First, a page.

NEW DELHI, July 23: A bill was introduced in the Lok Sabha on Monday seeking to change the classification of Micro, Small and Medium Enterprises (MSMEs) from that based on “investment in plant, machinery and equipment” to “annual turnover”.
The Micro, Small and Medium Enterprises Development (Amendment) Bill, 2018, introduced by Micro, Small and Medium Enterprises Minister Giriraj Singh, seeks to amend Section 7 of 2006 to provide for micro enterprise and to be defined as a unit where the annual turnover does not exceed Rs 5 crore.
A small enterprise will be defined as a unit with turnover of more than Rs 5 crore and up to Rs 75 crore and a medium enterprise will be a unit with annual turnover of more than Rs 75 crore but not more than Rs 250 crore.
The new bill was introduced after the minister took consent of the house to withdraw The Micro, Small and Medium Enterprises Development (Amendment) Bill, 2015.
Amendment of Insolvency and Bankruptcy code, 2016: The bill has been introduced seeking to amend the Insolvency and Bankruptcy Code 2016 to clarify if allottees under a real estate project should be treated as financial creditors.
The Insolvency and Bankruptcy Code (Second Amendment) Bill, 2018 was introduced by interim Finance Minister Piyush Goyal and seeks to replace the ordinance brought by the government earlier this year.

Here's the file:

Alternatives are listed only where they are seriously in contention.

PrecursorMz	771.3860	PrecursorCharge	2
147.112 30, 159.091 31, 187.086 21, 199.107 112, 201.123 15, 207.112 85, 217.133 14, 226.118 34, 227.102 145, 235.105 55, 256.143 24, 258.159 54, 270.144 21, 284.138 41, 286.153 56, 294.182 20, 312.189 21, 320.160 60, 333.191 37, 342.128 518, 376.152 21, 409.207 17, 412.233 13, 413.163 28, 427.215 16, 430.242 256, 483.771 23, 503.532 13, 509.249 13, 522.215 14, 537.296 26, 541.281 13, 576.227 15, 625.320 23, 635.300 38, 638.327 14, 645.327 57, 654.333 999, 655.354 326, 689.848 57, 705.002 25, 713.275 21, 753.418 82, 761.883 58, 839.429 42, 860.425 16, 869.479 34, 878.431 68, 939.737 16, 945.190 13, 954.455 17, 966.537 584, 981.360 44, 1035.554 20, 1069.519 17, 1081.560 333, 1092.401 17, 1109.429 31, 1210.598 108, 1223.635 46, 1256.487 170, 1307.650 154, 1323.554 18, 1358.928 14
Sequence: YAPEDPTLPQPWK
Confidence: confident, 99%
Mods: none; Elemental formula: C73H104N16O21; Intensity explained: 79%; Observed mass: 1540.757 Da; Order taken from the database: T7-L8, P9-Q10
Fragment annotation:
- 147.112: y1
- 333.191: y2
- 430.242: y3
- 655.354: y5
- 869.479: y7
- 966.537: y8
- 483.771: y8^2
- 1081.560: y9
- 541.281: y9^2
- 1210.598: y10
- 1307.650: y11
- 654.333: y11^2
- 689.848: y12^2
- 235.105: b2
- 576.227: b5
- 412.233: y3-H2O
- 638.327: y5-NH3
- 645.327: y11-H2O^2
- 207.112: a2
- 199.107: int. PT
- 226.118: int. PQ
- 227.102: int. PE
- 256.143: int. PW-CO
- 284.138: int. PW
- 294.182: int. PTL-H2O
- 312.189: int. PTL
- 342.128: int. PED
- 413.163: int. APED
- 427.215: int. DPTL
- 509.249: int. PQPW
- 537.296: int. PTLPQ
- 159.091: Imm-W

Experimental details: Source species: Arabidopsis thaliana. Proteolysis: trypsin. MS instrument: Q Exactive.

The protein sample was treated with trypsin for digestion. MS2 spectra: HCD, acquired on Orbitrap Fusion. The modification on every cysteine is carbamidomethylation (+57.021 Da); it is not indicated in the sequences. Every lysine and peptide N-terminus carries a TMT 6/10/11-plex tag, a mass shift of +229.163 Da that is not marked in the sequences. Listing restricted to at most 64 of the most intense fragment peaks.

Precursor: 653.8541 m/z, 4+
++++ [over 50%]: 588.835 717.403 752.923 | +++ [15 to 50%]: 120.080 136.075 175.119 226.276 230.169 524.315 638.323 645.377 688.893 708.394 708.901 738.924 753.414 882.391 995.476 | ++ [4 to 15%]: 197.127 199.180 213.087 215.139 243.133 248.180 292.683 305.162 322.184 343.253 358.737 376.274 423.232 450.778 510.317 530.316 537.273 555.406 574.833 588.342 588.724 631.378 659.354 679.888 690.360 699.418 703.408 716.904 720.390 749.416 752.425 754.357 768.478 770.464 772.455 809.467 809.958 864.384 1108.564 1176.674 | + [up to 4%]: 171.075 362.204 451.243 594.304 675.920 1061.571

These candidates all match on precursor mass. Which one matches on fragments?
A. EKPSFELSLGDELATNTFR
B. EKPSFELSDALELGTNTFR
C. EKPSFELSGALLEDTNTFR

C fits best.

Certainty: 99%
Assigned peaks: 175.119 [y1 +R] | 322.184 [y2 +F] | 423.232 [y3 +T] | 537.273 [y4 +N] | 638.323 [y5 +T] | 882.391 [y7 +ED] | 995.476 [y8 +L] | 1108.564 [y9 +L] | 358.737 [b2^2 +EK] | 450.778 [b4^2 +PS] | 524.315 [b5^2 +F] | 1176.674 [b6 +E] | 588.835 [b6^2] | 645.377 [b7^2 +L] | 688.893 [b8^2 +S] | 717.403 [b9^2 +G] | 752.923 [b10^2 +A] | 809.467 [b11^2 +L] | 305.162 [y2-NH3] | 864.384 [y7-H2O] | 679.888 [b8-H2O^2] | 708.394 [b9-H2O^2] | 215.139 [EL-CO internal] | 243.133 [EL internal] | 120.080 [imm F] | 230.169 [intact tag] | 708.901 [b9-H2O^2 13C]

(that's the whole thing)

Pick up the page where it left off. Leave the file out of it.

The bill provides for inserting an explanation under Section 5 of the bill clarifying that any amount raised from an allottee under a real estate project shall be deemed to be an amount having a commercial effect of borrowing.
It also allows the withdrawal of a resolution application submitted to the National Company Law Appellate Tribunal (NCLAT) under the Code on an application made by the applicant with the approval of 90 per cent of voting shares of the committee of creditors.
Amendment of Commercial Courts Act, 2015: The Bill aims at improving India’s standing in the ease of doing business.
The Commercial Courts, Commercial Division and Commercial Appellate Division of High Courts (Amendment) Bill, 2018, was introduced by Law Minister Ravi Shankar Prasad. It seeks to withdraw an ordinance brought by the government earlier this year.
The Bill provides for establishment of commercial courts at the district judge level for the territories over which respective high courts have ordinary original civil jurisdiction. The bill seeks to amend the Commercial Courts Act, 2015 and provides for reducing the specified value of commercial disputes from the existing Rs 1 crore to Rs 3 lakh, enabling the parties to approach the lowest level of subordinate courts for speedy resolution of disputes. (IANS)